They explained that after six months, the wounds were completely healed, and the patient was able to feed without any trouble. However, the physicians noted that she was unable to pull her right lower lip downwards, which could indicate that the muscles in that area had stopped working altogether.

Diprosopus, which means “two faces” in Greek, is an extremely rare illness that’s been observed in chickens, sheep, cats, and other animals, among other things. Scientists believe it was caused by the sonic the hedgehog (SHH) gene, which interferes with the construction of the skull during embryonic development. The rare “two faces” disorder, diprosopus, is one of the rarest of the rare.

Craniofacial duplication, which is Greek for “two faces,” is an extremely rare genetic condition. It’s a congenital abnormality that results in the duplication of some facial characteristics. It’s expected that a newborn born with this syndrome would have one body and normal limbs, but his or her facial characteristics will be replicated to various degrees. In milder cases, a newborn may be born with two noses and four eyes that are spread widely apart from one another.

However, in extreme circumstances, the complete face of a baby could be replicated. In many instances, newborns are born without a brain and with severe heart problems. The vast majority of newborns diagnosed with diprosopus are stillborn, and there have only been a few hundred cases reported worldwide.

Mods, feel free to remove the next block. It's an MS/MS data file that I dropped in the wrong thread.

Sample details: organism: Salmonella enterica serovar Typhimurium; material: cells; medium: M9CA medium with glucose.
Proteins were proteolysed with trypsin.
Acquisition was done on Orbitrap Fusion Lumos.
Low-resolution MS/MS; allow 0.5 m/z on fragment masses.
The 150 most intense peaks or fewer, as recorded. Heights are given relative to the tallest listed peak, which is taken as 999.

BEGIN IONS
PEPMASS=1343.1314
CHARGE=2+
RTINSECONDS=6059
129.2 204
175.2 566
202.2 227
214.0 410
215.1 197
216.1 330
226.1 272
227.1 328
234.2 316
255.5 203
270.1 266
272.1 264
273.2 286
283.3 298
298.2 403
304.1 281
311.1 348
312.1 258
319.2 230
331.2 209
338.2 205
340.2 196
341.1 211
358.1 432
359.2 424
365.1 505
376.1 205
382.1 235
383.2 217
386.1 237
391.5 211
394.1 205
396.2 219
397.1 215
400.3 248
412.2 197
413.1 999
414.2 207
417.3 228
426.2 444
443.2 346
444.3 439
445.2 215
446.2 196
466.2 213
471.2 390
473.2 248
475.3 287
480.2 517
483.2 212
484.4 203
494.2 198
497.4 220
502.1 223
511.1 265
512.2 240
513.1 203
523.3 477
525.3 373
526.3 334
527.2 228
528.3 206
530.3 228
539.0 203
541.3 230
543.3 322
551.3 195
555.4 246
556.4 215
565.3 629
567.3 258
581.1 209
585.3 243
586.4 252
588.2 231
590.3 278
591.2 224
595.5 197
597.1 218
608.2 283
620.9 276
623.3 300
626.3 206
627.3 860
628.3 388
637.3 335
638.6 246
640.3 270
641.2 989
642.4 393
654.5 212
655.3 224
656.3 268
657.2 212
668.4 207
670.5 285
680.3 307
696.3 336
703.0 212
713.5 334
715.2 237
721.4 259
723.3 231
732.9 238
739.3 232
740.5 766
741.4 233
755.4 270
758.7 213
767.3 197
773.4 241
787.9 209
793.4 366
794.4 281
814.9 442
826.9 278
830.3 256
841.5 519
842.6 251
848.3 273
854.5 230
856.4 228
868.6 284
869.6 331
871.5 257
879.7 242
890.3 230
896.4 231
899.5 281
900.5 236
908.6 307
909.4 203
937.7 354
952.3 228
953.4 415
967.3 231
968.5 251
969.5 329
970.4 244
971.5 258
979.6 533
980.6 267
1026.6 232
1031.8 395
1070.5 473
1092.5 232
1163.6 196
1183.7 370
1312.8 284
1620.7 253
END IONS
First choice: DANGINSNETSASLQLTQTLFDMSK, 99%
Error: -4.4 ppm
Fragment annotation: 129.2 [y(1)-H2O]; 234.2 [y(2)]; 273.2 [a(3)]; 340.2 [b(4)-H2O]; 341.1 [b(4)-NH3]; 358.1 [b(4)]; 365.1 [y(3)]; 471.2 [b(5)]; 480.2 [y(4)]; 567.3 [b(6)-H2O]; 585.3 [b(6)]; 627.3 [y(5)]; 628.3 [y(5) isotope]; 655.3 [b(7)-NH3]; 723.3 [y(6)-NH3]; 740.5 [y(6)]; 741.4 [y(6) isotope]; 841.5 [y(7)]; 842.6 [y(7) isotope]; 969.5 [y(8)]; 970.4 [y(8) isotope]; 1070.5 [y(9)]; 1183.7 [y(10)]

The BMJ Case Reports journal has released a comprehensive medical report on the girl’s situation. Specifically, it reads as follows: ‘During prenatal imaging, a right mandibular tumor was discovered in a baby girl who was transferred to a medical clinic for evaluation. There was a one to two-centimeter lump along the right jaw, and there appeared to be remnants of a vestige of an oral cavity.

On physical examination, teeth-like tissue that resembled the vermilion and a rudimentary tongue looked to be innervated and moved in sync with the mouth movement. Examination of the jaw after birth revealed a soft tissue mass of the right mandibular body that was partially osseous and contained uninterrupted teeth, as confirmed by MRI and CT scans. Six months after birth, she was sent to the operating room for a large-scale excision and reconstruction.

She recovered quickly after surgery and was able to feed herself without problems. Skeletal duplication, which includes duplication of stomatodil structures or the presence of diprosopus, is a rare disorder that manifests itself in a variety of ways. Associated syndromes should be excluded in the case of suspected craniofacial duplication, and adequate imaging should be performed to identify the extent to which surrounding tissues have been affected.